Hey, I didn't know we had that index! Good call, Rolf.
  • April 4, 2011
    TRICOV
    Another one I just remembered: inspector Maigret. Many episodes.
  • April 4, 2011
    TikunA
    In Lynley they pull several times this stunt: get invited into someone's house, then search his/her computer and look at the history and all the private files. Sometimes they do it while the person is distracted, sometimes they threaten him/her to get his consent, and in one infamous occasion Havers just finds the door open so she gets in and starts searching.
  • March 5, 2015
    TheHandle
    bump
  • March 5, 2015
    DAN004
    Not going to take this seriously until:
  • March 6, 2015
    eroock
    Reminded me of this joke.
  • March 6, 2015
    eroock
  • March 6, 2015
    lexicon
    Why on earth does this have two hats? It's missing a laconic, description, and context for the examples. I don't think it's trope worthy anyway.
  • March 6, 2015
    nielas
    ^ It's a 2011 YKTTW and standards were much laxer back then. It needs a serious rewrite by whoever takes it over.
  • March 6, 2015
    henke37
    I seem to recall that some vampire stories have the same rule, they can't enter if they aren't invited in.
  • March 6, 2015
    randomsurfer
  • March 7, 2015
    marcoasalazarm
    A variation of this trope would be cops checking a door, finding it unlocked, and taking this as an invitation to enter the house/room within it that the warrant doesn't covers and ransack it for clues.
  • March 7, 2015
    Daefaroth
    I think another YKTTW Improbable Cause For Entry would be a better starting point. It has actual examples and a lot less anti-authority bias.
  • March 7, 2015
    lexicon
    Improbable Cause For Entry might work. This one says, "You'd think it's about time for citizens to start getting genre-savvy, and learn that the cops have no right to invade your house if you don't want them to..." when only in certian countries you have the right to privacy and it's about the law, not being Genre Savvy. This also says, "Mr. Doe, you have porn in your bookcase? And there's a gun here in an unlocked drawer. That's against the law!" when in Hollywood shows both porn and guns would be legal. Letting them in is giving consent and stopping them is assult of a police officer.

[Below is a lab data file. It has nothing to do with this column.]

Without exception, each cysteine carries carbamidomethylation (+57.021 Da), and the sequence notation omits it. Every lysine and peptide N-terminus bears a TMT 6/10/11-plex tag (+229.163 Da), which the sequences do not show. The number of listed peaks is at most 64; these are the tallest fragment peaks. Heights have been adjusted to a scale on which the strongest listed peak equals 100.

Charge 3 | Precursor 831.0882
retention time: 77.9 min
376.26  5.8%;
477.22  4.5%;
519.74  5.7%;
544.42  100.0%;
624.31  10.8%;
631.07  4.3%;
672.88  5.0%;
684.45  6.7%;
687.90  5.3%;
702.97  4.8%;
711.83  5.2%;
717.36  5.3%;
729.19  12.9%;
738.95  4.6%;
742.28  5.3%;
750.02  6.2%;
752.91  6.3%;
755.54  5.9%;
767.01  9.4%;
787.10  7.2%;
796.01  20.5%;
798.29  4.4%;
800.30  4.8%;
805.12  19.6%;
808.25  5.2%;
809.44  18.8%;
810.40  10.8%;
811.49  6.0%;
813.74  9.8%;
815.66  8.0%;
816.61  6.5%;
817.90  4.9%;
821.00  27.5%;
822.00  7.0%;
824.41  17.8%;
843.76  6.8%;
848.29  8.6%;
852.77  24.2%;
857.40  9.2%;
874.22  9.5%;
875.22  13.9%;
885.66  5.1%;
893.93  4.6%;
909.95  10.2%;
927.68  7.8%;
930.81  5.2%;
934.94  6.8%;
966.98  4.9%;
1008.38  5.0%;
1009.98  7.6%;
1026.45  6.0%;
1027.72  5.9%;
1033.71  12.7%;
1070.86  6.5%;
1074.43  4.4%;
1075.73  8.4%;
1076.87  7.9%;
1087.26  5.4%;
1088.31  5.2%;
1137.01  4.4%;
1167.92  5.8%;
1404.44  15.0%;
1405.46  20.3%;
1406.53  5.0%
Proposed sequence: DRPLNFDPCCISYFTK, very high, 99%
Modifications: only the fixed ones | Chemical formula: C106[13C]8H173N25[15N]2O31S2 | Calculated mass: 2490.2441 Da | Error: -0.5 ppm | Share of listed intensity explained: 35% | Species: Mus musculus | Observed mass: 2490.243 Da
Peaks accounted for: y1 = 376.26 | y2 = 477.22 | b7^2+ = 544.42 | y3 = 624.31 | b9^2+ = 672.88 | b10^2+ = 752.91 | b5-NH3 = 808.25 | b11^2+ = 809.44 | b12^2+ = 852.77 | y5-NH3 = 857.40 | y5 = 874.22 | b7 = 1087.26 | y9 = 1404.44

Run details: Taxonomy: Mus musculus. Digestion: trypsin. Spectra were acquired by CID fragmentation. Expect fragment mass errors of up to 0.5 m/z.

• March 7, 2015
    eroock
    ^^ Good find.
  • March 7, 2015
    marcoasalazarm
    This Trope and the Improbable Cause For Entry Trope could be combined, because they do focus on slightly different things (even if this one requires some changes on the phrasing) that could be used as an alternative for that trope.

    "Improbable Cause For Entry" as it is phrased right now covers the cops (typically a Cowboy Cop) pretending he's hearing someone calling for help inside of a location so he can freely kick the door down or pretending that the door he forced open was already open in case of inquiry, while this trope is about the cops entering the house with the pretense of "asking some questions" (probably understood as routine stuff like names, confirming that they live there and probably asking if they saw something) and then violating the suspect's hospitality by taking their acceptance as permission to perform Perp Sweating, permission to ransack the house to look for clues (and/or both), and then taking the suspect's obvious ire at their abuse as an example of Conviction By Contradiction.
  • March 11, 2015
    robbulldog
    I've begun the process of merging this YKTTW into Improbable Cause For Entry and renaming it (unless we come up with a better name) "No Warrant? No Problem". Recommend discussion on the combined trope take place on that YKTTW.
  • March 11, 2015
    DAN004
    Merge plz.
http://tvtropes.org/pmwiki/discussion.php?id=xchk4nlww4tlsvoqoz3f05j6